Although the late Steve Jobs dismissed talk of a Mac with a touchscreen display, an Apple patent (number 20120030626) at the U..S. Patent & Trademark Office shows that the company has considered/is considering the idea. The patent is for a computer with a touchscreen.

Per the patent, a control object including a knob element is displayed in a GUI [graphical user interface]. A first user input can be detected that indicates selection of the knob element. In response to the first user input, the knob element can be visually augmented. The visual augmentation can include displaying text labels of range limit values and a slider element with the knob element.

The slider element can include a fill bar to indicate the current value of the knob element. A second input can be a linear motion on or near the slider control. In response to the second user input, both the fill bar of the slider element and a fill portion of the knob element can be visually augmented to indicate the change in the value. A cursor image of a pointing device providing the second input can be hidden at least during the receiving of the second input.

Here’s Apple’s background on the invention: “Modern computer operating systems often provide a desktop graphical user interface for displaying various graphical objects. Some examples of graphical objects include windows, taskbars, docks, menus and various icons for representing documents, folders and applications. A user can interact with the desktop using a mouse, trackball, track pad or other known pointing device. If the GUI is touch sensitive, then a stylus or one or more fingers can be used to interact with the desktop.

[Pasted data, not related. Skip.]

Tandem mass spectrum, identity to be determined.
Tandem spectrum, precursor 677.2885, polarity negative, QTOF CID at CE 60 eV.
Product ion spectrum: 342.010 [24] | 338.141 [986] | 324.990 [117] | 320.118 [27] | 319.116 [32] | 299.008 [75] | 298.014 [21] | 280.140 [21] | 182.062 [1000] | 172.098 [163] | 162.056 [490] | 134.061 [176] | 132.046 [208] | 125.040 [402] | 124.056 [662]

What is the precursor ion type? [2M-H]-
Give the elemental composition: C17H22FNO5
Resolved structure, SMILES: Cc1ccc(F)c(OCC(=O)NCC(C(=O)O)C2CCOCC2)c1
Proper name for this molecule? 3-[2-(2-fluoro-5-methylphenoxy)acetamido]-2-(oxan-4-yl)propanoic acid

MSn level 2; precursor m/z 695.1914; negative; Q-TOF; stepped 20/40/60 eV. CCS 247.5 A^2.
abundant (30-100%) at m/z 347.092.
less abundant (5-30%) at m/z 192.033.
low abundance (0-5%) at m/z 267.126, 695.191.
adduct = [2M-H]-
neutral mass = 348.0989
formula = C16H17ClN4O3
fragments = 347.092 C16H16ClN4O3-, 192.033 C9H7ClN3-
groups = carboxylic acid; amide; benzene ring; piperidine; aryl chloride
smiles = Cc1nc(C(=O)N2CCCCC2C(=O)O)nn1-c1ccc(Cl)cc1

Some computer applications include knobs, sliders and other controls that can be manipulated by a user through a pointing device or by touch input. For example, graphical objects emulating knobs and sliders of an audio mixing board or other hardware device can be included in the GUI of an audio or video application. The user can use a mouse or finger to rotate the knob control or move the slider control as desired to control a parameter of the application.

Many GUIs use knob controls to dial inputs up or down. However, traditional GUI knob controls typically have several drawbacks. For example, the interaction model of the knob control can be unclear, such that the user may not know whether to move a mouse pointer vertically, horizontally or in a circle to change the value of the knob control. Additionally, the resolution of a knob control may be less than other types of GUI controls (e.g., a slider control).”

The inventors are Michael Stephen Hopkins and Robert David Aron.